Canadian Forces Income Support Benefit - Income Assessment: General

Issuing Authority: Director General, Policy and Research
Effective Date: April 1, 2019
Document ID: 1246

Care has been taken to ensure these policies accurately reflect the acts and regulations. Should any inconsistencies be found, the acts and regulations will prevail.

Purpose

This policy describes those income sources that are assessable, as well as those deductions which are permitted, when calculating the amount of the Canadian Forces Income Support (CFIS) benefit to be paid.

Policy

  1. The CFIS benefit is a form of income support available to qualified Canadian Force Veterans, survivors or orphans who are no longer eligible for an Earnings Loss (EL) benefit. (See policy, CFIS – Eligibility).
  2. The CFIS Program uses, in part, the definition of income contained in the Old Age Security (OAS) Act.  This definition relies on Part I, Division B (Computation of Income), of the Income Tax Act to determine what monies constitute income or allowable deductions.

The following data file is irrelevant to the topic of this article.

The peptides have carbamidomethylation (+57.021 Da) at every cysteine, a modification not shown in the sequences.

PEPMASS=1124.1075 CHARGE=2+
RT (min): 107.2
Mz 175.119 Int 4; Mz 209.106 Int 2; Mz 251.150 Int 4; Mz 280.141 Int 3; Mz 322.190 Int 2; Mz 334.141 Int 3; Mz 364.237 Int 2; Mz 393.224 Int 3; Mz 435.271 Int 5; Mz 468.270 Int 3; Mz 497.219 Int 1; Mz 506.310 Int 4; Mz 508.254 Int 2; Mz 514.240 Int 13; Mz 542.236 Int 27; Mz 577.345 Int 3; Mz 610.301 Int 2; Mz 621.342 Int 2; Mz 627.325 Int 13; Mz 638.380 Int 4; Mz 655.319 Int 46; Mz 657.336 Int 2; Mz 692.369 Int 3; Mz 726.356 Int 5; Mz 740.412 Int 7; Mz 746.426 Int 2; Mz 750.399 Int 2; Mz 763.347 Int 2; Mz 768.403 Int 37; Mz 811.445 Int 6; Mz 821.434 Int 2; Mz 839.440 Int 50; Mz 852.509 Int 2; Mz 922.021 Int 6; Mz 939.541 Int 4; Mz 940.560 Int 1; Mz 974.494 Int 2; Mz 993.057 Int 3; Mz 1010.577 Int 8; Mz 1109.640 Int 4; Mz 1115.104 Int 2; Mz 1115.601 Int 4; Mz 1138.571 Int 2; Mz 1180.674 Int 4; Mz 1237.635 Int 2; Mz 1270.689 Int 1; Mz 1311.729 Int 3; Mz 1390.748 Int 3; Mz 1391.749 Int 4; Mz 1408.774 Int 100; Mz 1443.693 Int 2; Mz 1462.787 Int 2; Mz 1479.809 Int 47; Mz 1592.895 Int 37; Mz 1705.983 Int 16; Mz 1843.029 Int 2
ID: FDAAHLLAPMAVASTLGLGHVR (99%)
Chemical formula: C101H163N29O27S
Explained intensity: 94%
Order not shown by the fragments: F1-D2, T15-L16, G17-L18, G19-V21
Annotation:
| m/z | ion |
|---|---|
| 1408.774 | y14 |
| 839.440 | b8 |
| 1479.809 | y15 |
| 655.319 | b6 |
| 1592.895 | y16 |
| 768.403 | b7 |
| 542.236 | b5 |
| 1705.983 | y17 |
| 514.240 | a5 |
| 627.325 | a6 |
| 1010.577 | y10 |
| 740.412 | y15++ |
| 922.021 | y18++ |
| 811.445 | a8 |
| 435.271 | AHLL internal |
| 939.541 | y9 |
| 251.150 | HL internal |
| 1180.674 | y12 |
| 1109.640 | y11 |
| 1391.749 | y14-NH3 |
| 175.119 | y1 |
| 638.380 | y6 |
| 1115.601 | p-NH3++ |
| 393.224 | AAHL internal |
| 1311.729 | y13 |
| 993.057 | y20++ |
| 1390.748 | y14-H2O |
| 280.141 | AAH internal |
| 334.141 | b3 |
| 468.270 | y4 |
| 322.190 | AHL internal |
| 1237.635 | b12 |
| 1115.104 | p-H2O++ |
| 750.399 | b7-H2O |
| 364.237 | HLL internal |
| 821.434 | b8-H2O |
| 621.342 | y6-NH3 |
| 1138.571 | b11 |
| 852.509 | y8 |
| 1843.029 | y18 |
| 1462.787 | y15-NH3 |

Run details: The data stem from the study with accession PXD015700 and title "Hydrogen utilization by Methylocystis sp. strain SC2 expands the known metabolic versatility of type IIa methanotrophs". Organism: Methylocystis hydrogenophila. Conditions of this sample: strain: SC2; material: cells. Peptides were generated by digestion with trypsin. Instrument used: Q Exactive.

3. Any deduction provided by the Income Tax Act that is outside the scope of Part 1, Division B, for example the Capital Gains deduction, is not applicable for CFIS program purposes.

Assessable Incomes

  1. Assessable income is grouped into two categories:
    1. Reported Incomes
      Those sources of monies which are always reportable for income tax purposes. Clients must report the ongoing monthly amounts, and these are termed “Reported Incomes.” Paragraph 7 identifies those income sources that are considered “Reported Incomes”.
    2. Current Monthly Benefits
      These sources of monies are unique. They are treated differently, because they may be non-taxable, but the CFIS program requires their assessment, or their assessment is necessary to avoid the issuance of duplicate payments from the same source. Clients will report this income on the basis of the ongoing monthly amounts, and these are termed “current monthly benefits.” Paragraph 8 identifies those income sources that are considered current monthly benefits.
  2. The following income sources are treated as “Reported Incomes”:
    1. Canada/Quebec Pension Plan (CPP/QPP) benefits (excluding lump-sum death benefits and children’s benefits).
    2. Other Pension Income - includes retirement pensions, superannuation benefits, payments received as a result of former employment or contributions to a retirement plan, survivor’s benefits received from any of these sources, annuity payments, Worker’s Compensation and foreign pensions (excluding war-related disability pensions).
    3. Employment Insurance Benefits.